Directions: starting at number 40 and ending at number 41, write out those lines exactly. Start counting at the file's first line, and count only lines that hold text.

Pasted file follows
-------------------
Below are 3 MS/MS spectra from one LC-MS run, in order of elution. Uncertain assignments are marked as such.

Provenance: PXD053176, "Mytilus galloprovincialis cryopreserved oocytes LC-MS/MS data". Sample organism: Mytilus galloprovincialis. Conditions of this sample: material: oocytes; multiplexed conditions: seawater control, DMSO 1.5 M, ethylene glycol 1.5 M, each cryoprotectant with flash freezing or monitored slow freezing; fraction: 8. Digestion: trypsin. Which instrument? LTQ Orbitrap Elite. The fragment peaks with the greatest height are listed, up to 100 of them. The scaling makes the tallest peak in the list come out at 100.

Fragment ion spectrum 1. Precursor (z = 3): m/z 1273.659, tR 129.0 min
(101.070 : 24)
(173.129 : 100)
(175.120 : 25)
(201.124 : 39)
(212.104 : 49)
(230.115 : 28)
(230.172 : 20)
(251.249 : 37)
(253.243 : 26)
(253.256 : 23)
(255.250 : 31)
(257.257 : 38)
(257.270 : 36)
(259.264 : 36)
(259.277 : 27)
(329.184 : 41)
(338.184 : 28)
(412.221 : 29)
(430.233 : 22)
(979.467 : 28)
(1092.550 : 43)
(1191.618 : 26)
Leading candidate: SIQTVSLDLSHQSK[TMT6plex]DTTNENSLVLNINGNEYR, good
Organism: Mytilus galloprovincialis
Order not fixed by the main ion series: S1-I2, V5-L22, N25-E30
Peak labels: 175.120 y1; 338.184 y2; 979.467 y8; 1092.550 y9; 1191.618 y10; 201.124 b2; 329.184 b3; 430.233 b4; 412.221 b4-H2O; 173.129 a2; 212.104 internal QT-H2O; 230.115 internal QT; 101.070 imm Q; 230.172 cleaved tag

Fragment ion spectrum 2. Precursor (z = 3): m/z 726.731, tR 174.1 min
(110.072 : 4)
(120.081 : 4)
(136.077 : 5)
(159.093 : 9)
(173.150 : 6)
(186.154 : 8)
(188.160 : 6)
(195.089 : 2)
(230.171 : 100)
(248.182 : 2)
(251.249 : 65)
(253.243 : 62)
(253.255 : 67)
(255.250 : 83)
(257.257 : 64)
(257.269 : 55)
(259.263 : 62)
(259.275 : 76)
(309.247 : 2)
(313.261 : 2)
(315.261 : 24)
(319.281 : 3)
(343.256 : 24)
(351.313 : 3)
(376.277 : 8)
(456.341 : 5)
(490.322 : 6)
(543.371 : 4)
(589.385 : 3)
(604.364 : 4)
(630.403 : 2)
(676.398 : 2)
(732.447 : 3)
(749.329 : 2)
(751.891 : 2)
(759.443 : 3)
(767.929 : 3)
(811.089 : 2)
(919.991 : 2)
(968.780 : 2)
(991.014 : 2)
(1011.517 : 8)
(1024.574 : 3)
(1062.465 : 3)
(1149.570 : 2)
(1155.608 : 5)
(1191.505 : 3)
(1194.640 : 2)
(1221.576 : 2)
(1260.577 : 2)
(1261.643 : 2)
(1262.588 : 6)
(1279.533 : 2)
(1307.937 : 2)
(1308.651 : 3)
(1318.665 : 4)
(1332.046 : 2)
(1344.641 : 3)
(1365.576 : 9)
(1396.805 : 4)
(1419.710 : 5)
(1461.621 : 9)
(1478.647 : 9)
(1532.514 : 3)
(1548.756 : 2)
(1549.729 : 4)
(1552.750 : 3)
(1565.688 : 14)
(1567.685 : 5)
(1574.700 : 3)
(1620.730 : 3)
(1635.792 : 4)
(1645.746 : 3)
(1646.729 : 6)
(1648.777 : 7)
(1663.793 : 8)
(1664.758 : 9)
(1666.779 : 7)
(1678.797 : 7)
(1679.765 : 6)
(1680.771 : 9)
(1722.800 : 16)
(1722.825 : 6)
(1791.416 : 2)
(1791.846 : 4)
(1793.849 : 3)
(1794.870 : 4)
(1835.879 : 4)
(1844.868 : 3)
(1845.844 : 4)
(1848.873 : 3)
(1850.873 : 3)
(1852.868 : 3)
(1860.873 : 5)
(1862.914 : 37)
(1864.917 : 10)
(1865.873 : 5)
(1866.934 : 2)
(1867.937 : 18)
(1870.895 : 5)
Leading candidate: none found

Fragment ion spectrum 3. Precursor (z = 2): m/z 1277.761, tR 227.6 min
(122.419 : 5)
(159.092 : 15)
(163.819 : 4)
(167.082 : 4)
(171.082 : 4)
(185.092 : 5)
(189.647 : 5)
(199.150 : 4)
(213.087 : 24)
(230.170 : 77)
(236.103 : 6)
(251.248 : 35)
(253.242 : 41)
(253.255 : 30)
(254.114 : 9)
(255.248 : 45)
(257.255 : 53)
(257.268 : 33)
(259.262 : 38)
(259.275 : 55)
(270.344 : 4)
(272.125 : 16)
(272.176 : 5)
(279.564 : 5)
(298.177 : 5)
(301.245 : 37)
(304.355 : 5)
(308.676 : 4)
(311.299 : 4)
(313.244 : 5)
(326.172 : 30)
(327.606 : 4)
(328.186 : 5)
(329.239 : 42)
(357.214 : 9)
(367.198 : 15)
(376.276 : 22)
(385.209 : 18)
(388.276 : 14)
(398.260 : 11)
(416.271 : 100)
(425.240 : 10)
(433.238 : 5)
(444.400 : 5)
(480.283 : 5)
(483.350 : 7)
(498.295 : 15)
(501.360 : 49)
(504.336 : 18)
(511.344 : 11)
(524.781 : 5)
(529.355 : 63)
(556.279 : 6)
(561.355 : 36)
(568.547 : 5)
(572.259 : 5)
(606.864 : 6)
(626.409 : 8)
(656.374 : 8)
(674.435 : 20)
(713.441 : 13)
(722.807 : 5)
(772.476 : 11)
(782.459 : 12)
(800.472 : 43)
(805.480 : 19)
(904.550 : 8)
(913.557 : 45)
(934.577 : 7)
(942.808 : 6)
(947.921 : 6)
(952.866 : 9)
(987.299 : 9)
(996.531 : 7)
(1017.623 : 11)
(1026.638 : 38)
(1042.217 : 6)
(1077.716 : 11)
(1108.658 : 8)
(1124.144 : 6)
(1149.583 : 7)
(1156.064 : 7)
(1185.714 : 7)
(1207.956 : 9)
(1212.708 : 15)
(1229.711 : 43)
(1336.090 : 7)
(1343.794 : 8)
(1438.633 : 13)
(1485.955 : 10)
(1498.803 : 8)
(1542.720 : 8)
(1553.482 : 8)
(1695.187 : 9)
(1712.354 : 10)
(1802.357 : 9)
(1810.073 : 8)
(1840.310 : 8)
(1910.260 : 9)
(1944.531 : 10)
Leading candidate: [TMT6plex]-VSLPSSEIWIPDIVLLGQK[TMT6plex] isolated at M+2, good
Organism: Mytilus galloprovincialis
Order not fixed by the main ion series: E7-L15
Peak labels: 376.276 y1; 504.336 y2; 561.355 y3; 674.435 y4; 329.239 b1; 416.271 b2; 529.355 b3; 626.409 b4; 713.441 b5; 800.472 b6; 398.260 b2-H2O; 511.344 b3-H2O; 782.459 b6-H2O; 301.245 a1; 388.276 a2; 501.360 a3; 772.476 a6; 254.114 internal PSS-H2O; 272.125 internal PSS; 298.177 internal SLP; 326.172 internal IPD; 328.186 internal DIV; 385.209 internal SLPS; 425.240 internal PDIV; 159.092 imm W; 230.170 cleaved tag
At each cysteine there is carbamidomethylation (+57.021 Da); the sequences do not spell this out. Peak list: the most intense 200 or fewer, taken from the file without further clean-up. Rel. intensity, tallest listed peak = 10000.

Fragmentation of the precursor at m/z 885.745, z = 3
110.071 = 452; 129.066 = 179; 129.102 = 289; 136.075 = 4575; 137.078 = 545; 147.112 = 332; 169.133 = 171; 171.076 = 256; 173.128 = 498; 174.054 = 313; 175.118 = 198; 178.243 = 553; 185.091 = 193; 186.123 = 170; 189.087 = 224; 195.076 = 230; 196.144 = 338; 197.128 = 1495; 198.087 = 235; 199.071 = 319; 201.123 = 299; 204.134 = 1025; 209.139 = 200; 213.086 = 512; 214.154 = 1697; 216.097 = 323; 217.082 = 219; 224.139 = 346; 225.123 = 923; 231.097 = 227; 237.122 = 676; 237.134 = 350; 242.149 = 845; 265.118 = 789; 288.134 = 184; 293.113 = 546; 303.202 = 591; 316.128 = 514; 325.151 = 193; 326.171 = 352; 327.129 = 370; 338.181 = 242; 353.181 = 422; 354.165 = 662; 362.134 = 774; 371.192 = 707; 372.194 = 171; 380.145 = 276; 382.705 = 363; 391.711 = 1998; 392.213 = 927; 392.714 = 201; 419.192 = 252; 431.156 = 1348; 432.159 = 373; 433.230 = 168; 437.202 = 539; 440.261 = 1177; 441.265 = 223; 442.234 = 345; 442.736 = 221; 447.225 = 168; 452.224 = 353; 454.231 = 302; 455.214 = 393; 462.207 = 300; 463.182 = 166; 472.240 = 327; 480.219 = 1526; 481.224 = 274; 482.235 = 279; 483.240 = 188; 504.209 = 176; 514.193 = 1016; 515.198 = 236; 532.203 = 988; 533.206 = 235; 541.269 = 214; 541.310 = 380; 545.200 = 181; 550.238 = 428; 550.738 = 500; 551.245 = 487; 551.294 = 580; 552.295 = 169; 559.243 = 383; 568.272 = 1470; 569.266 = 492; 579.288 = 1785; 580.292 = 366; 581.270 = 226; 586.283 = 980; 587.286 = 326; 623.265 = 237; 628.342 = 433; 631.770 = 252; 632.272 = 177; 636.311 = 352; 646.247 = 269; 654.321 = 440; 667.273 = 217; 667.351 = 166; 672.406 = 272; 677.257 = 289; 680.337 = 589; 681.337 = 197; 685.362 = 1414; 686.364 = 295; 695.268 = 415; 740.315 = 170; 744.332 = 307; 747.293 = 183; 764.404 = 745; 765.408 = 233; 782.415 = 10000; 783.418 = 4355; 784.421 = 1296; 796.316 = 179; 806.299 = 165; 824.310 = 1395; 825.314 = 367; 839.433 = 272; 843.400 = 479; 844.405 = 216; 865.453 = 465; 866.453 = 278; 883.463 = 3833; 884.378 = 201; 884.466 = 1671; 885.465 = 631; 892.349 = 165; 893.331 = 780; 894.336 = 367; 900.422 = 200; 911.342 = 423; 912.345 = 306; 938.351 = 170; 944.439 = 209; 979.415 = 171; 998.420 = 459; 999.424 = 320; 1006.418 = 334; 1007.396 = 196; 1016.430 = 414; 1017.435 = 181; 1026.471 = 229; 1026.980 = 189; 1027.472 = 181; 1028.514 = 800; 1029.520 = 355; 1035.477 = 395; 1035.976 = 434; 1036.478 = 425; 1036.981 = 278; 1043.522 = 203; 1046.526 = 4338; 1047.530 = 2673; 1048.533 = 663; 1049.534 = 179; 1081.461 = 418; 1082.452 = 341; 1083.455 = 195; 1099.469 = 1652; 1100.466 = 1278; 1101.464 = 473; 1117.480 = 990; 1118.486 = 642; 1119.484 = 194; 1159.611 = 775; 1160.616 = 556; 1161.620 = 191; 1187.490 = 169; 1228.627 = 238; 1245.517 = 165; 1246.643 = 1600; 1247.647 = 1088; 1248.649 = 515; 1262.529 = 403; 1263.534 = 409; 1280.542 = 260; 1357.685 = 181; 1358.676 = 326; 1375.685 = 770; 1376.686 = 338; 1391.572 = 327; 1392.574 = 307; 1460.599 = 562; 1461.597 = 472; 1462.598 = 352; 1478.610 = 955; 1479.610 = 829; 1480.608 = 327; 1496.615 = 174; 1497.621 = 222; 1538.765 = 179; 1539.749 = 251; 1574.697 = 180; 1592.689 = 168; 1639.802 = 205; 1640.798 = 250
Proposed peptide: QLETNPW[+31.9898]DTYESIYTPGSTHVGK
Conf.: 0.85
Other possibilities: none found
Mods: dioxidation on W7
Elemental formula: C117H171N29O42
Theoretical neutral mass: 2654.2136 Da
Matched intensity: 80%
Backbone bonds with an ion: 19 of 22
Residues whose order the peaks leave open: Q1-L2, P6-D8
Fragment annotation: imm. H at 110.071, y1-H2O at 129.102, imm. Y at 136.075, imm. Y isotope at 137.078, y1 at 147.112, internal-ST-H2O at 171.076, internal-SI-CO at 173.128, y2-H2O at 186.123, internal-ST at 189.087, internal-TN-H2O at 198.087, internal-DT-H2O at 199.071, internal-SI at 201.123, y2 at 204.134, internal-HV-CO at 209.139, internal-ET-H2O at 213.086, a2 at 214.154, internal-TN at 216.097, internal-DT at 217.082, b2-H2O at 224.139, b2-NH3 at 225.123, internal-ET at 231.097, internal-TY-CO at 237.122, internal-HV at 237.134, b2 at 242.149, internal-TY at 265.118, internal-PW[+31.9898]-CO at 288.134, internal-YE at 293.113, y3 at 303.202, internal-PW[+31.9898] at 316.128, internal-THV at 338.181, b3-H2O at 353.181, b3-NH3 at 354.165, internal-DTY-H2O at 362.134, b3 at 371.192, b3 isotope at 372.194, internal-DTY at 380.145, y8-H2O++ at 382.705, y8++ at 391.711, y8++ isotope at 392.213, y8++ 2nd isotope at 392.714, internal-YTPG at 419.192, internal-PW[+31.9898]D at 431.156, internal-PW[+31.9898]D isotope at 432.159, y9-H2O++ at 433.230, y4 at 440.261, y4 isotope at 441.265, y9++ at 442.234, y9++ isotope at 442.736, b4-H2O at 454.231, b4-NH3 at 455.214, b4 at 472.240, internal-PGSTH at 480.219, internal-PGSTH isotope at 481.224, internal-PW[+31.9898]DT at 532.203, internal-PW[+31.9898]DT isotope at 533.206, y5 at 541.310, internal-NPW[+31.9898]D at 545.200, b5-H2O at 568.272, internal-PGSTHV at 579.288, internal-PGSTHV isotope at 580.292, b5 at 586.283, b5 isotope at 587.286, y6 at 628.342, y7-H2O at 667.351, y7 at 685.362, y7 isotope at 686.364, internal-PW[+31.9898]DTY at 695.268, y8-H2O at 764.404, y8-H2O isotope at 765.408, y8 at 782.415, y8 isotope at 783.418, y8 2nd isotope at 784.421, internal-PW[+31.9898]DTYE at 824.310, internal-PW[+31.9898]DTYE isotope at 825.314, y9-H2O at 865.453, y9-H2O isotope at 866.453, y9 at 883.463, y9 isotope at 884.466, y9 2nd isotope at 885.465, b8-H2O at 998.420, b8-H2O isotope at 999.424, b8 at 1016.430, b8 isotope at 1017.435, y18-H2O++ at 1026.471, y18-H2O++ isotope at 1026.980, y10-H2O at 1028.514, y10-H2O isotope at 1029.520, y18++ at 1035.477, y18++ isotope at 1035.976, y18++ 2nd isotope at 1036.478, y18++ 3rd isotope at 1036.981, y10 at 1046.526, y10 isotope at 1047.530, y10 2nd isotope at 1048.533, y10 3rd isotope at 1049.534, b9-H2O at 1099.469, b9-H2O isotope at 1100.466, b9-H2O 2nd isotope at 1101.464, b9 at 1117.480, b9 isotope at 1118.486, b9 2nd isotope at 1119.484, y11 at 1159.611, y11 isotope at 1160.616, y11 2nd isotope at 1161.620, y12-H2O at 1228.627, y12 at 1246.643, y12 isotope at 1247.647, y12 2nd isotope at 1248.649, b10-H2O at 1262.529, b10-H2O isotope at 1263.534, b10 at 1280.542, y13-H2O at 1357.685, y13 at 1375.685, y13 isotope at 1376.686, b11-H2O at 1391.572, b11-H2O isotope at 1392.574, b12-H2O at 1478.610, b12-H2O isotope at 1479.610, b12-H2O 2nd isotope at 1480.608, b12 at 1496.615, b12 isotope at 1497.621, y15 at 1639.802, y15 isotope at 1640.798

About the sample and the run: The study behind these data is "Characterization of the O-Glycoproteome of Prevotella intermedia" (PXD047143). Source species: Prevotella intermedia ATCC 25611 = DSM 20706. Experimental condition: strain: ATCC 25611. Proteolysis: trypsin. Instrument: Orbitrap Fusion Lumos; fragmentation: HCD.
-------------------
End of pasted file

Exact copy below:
(248.182 : 2)
(251.249 : 65)